Plans for domestic execution of the IEP may need re-thinking in the light of the Congressional action rejecting three of the four DOE [Page 643] mandatory conservation programs and the rationing plan. However, the basic US response plan is built on mandatory DOE allocations of crude to refineries and control of refinery slates. The allocation plan leaves end-user shares to the option of private distributors, with limited exceptions, probably meaning long lines and shortened hours at gas pumps and supply of oil to homes and other customers based on a fraction of last year’s use. At a level of 15–20% gasoline shortage, rationing would be necessary to minimize outrage and mayhem.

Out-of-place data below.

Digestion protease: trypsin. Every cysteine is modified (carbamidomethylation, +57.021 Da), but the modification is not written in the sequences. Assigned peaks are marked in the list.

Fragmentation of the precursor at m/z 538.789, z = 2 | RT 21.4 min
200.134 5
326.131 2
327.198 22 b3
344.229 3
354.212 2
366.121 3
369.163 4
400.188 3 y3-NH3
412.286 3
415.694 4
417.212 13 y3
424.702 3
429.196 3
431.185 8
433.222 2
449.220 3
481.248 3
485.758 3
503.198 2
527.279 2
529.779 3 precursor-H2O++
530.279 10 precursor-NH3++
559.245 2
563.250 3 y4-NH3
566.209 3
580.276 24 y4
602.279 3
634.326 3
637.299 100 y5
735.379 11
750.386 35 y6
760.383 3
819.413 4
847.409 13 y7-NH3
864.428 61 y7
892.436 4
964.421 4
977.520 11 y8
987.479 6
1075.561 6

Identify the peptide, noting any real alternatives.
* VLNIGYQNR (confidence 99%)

At least annually since the 1973 OAPEC embargo there have been reviews by State, Energy, Treasury and other USG staffs of proposed countermeasures against embargoing nations. Recently several suggestions for retaliating against a further radical increase in OPEC prices have been examined. A US counter-embargo of key exports such as grain, arms and machinery has been judged likely to be futile because the principal perpetrators of an oil embargo have very small populations, great financial reserves, and very little need for our key exports; in most foreseeable situations they could get substitute supplies from non-US sources. A USG export price surcharge equal to a further OPEC price increase or oil surcharge probably would have the same consequence as a US embargo, simply shifting the business to the countries that won’t join us in concerted price reprisals. An export price surcharge in the form of a tax on US exports is unconstitutional; no manageable alternative to an export tax has been found.